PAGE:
Robopocalypse: rigorous, terrifying novel about a robotic campaign to exterminate humanity

Daniel Wilson is a PhD roboticist who made his name with a series of fun, light science books about robot uprisings and similar subjects. But his new novel, Robopocalypse, is anything but fun and lightweight: it's a gripping, utterly plausible, often terrifying account of a global apocalypse brought on by a transcendant AI that hijacks the planet's automation systems and uses them in a vicious attempt to wipe out humanity.

Robopocalypse opens on the first days after the terrible robot war, with Cormack Wallace, a human soldier, contemplating a "black box" containing the war's history as recorded by Archos, the rogue AI that nearly exterminated the human race. After this bit of stage setting, we go back to the months before the war, when a researcher unwittingly creates Archos and then loses control of it when it murders him. A series of small, grisly episodes follow in which automation systems are compromised by Archos and domestic robots, autonomous cars, and other devices turn on their owners. These presage the war that is to come.

But the war, when it arrives, is far more brutal than Wilson hints. Archos possesses perfect global coordination, and so when the killing begins, it is near-total and so swift that humanity hardly knows what's coming. Cars mow down people in the streets (even as their owners, trapped within, scream in horror and beat at the windscreens); elevators and domestic robots conspire to drop terrified people down empty shafts or shake them to jelly; planes crash themselves; buildings seal themselves and asphyxiate their occupants.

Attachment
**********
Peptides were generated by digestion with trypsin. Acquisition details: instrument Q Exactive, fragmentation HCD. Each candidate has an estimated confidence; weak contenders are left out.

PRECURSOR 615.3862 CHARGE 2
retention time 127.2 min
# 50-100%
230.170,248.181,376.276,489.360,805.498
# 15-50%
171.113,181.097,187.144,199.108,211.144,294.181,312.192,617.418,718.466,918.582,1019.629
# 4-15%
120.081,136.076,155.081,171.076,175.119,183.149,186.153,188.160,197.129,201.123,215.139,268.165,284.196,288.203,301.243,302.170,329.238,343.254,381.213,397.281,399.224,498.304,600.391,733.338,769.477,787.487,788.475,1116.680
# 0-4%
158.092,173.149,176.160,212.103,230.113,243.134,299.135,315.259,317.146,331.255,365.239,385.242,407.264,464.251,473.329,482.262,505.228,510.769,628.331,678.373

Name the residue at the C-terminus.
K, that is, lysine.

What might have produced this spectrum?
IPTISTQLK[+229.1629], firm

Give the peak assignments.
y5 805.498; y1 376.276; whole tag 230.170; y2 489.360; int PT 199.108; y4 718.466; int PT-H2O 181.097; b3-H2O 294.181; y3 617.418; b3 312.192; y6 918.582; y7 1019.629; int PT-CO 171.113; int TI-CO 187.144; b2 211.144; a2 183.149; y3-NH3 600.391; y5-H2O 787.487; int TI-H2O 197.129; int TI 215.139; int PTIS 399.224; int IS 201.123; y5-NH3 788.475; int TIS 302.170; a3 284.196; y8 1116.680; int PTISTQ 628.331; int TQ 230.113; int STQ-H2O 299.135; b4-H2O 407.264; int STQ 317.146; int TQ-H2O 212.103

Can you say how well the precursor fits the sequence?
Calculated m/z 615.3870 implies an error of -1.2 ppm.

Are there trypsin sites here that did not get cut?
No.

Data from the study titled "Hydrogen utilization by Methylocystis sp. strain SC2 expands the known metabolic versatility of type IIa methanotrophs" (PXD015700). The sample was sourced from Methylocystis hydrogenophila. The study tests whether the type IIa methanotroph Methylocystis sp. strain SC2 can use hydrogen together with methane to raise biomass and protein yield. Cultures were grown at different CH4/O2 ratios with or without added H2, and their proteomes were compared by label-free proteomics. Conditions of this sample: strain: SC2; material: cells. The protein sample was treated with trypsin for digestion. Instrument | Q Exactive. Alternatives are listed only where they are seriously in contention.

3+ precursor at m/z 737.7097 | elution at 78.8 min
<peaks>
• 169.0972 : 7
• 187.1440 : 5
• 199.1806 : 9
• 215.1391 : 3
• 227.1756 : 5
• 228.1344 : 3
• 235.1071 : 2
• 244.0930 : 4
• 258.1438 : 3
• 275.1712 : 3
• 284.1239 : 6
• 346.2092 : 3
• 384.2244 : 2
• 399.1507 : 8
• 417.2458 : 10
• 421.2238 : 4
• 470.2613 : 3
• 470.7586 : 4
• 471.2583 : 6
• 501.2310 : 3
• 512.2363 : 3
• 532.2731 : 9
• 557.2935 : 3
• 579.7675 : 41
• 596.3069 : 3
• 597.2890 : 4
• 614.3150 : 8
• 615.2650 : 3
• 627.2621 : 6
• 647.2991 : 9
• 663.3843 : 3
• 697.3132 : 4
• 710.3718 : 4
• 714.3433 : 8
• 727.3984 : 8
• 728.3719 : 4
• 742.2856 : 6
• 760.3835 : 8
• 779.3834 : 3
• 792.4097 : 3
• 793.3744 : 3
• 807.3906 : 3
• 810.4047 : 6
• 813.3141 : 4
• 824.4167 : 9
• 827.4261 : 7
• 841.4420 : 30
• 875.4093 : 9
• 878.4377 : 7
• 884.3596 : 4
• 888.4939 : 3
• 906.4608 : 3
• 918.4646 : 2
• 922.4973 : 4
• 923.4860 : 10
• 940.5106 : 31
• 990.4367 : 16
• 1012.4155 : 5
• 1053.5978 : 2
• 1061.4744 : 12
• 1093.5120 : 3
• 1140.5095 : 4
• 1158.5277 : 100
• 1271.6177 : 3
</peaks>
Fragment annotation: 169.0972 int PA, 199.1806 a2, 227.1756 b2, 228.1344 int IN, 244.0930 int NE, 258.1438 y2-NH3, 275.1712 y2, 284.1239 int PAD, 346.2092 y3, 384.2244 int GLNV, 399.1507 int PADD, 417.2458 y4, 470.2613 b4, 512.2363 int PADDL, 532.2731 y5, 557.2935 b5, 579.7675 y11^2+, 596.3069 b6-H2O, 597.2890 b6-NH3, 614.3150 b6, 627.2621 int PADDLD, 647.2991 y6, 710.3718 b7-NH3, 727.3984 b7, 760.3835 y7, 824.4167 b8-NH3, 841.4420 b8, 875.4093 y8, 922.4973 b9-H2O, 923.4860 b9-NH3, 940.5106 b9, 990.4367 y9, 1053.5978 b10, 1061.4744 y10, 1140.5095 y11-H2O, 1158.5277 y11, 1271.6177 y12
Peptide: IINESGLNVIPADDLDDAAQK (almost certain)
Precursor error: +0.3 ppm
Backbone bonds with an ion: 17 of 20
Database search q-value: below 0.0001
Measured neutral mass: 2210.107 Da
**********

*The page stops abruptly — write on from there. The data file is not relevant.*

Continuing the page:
But some humans survive, thanks to luck and sheer numbers and a bit of cunning, and these humans live to fight. Slowly, and with little success (at first), humanity strikes back at the robots, learning something about the threat they face. Archos is adaptive, though, and every successful measure evinces a countermeasure, horror piled on horror that will have you glued to the pages.

Like Max Brooks's World War Z, Robopocalypse is structured as a kind of oral history, composed of vignettes that take the form of first person accounts, transcripts, technical documents and so on. This is a great literary device in that it dispenses with much of the stage-business in novels where characters get from A to B so that the reader can see what's going on -- rather, the author is free to jump from anyplace to anyplace else, telling the story with a viewpoint that's both omniscient and intimate.

But Brooks's novel had very little in the way of recurring characters, while Robopocalypse quickly converges on the stories of a dozen or so freedom fighters whose lives gradually become entangled. This recurrence gives Robopocalypse something World War Z lacks: heart, in the form of character arcs, wherein heroes learn and change and grow, and we get to root for them.

The film rights to Robopocalypse have been bought by Stephen Spielberg, who has announced a big-budget feature for 2013. If the script is at all true to the novel, it might just be one of the best and scariest science fiction movies of all time.

Robopocalypse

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